Then I found out after years of saying die Käse, that I should have been saying der Käse and I had been forming my articles and pronouns incorrectly. I explained my logic to the person who set me straight and she said, “Nein, Käse ist männlich, weil er stinkt!” (Cheese is masculine because it stinks)
It is fairly safe to say that summer is on. The weather has been consistently warm for a few days and there is lots of grilling in effect. We’ve had people over a few times to grill. We do it on the street, commando style. There is probably a law against it, but nobody has complained yet. This weekend is probably going to involve some grilling as well. Germans are all about grilling. At the weather website, wetter.de, there is even a, what I call, the Grill-o-meter. Check it out! It’s 3-4 Würstchen grilling conditions everywhere except for down south in the mountains. Don’t think for a minute that will stop them though.
Also last week was Stadtfest. It was a bit rainy but it didn’t stop the Lüneburgers from wilding in the streets all through the night. I took a few pictures but only really got into it on Sunday when it was almost over.
On Friday night I did get a chance to see a band playing here called Miyagi. I was impressed with their show. It was much better than the CD I bought afterwards. The CD isn’t bad by any means, it just doesn’t rock as much as they did live.
Ein Chefarzt führt die Frau eines reichen Stifters durch den neuen Gebäudeflügel des Krankenhauses. Als die beiden in ein Zimmer hereinschauen, sehen sie einen männlichen Patient, der im Bett liegt und masturbiert. Der Chefarzt beruhigt die schockierte Frau und erklärt, dass der Patient an einer sehr ernsten Krankheit leidet. “Seine Hoden produzieren zu viel Sperma. Falls der Patient nicht mindestens 5 mal am Tag masturbiert und den Druck entlastet, können seine Hoden eventuell platzen. Wenn das passiert, kann der Patient womöglich verbluten.” “O! Wie furchtbar! Der arme Mann”, sagt die Frau. Sie gehen ein paar Zimmer weiter und sehen einen zweiten Patient, der an der Bettkante sitzt und stöhnt, während eine Krankenschwester vor ihm kniet und ihn oral befriedigt. Völlig verdutzt fragt die Frau, “Herr Doktor, bitte erklären Sie mir, wie so etwas hier in Ihrem Krankenhaus überhaupt vorkommen kann!” “Na, ja, eigentlich leidet dieser Patient an der gleichen Krankheit wie der erster Patient”, erwidert der Chefarzt, “allerdings ist er privatversichert.“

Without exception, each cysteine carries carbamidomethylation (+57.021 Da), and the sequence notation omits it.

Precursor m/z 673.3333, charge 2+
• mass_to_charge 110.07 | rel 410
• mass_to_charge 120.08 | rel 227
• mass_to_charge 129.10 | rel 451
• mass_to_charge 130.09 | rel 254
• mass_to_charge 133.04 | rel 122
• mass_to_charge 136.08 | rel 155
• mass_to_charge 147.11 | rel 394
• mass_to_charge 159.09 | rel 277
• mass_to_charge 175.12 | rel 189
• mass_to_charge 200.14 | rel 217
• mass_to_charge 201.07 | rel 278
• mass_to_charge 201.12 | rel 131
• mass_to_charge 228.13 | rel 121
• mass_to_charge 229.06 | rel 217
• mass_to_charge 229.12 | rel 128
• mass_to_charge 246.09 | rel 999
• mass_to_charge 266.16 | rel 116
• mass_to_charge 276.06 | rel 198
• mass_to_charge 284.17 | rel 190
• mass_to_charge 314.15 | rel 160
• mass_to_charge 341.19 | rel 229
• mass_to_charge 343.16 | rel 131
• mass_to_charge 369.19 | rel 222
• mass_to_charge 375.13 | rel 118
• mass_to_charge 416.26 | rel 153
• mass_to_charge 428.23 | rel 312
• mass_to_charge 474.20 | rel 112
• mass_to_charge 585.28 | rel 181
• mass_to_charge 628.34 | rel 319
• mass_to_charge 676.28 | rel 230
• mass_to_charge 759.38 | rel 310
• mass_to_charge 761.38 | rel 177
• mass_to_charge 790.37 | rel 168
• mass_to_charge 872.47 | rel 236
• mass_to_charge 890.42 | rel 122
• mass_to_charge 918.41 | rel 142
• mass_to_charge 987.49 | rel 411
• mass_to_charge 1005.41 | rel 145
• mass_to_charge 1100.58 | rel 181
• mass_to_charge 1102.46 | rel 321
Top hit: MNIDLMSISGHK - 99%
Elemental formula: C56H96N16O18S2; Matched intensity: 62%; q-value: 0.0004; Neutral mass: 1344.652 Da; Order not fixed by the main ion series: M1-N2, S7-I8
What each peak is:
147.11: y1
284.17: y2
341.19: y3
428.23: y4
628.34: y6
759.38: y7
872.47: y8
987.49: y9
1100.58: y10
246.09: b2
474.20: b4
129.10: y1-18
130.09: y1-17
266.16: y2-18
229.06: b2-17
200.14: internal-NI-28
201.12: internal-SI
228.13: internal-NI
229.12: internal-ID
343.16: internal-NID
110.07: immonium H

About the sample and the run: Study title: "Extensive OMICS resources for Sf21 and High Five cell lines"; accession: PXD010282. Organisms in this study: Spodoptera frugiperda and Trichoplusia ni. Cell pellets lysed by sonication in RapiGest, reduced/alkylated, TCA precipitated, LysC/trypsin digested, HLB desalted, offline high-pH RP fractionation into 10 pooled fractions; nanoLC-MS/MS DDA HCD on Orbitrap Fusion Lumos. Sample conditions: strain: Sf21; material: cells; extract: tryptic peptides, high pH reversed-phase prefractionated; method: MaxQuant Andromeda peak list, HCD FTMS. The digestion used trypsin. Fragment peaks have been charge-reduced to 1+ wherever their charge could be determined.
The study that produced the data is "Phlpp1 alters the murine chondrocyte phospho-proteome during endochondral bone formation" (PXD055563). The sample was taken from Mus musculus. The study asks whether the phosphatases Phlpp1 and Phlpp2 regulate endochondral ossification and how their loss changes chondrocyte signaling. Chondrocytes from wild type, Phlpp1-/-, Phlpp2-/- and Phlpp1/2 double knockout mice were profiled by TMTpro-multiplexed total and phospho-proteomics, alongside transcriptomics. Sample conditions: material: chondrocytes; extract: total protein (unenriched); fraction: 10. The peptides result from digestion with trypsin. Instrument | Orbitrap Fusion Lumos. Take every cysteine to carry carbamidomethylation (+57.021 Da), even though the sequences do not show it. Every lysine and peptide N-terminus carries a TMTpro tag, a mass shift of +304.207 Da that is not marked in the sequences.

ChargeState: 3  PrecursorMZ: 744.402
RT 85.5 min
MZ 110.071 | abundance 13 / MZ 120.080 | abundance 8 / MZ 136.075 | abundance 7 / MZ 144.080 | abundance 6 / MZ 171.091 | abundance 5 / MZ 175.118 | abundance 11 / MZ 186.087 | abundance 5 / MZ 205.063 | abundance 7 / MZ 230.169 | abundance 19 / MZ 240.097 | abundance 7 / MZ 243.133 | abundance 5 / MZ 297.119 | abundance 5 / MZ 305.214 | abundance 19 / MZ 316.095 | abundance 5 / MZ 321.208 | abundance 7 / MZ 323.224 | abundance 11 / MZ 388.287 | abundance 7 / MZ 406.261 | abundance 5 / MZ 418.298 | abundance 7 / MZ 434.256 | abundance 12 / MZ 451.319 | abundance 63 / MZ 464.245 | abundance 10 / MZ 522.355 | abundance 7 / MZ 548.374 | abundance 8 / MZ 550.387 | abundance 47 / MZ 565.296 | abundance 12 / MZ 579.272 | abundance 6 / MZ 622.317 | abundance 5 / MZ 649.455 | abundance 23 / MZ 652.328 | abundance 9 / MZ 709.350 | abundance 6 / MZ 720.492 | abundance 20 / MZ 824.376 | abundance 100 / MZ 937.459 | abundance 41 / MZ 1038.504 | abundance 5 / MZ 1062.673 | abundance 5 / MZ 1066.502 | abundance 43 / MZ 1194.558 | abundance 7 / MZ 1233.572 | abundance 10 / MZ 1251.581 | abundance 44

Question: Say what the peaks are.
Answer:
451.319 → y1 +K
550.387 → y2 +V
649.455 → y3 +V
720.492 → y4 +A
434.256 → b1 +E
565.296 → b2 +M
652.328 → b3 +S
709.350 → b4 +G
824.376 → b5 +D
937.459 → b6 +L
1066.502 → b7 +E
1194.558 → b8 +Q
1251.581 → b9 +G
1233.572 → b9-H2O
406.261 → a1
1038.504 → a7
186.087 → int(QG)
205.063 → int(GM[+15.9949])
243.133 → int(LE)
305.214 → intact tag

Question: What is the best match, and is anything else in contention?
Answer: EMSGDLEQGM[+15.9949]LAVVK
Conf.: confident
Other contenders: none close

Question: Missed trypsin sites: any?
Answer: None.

I used to work at Streeterville Studios in Chicago in 1998 a few years before it went under. I worked with a lot of well known and phenomenally talented people but with very few true professionals. She was one of them.
I assisted on a Koko Taylor session for Alligator Records where I think Keb’ Mo’ was sitting in on acoustic slide. Koko was a quiet unassuming little old lady with a soft raspy voice sitting in the break room while we were getting things ready. She must have been about 69 or 70. She looked like somebody’s grandma just hanging out.
After the band played for a few minutes to get levels and warm up, she came in and brought her own microphone, a Shure Beta 58 (not one of those fancy ones we had laying around that cost over a grand). She plugged it in and got a quick level. Then the engineer hit record and this little old lady opened up and let it rip. I remember thinking, “Holy shit! Where did that come from!”
The band was on. She only needed 2 or 3 takes and she had it. In and out. She unplugged her mic, dropped it in her purse, chatted with the producer a bit and then left. I did the recall and documentation, cleaned up and went to my next session. I don’t remember what it was.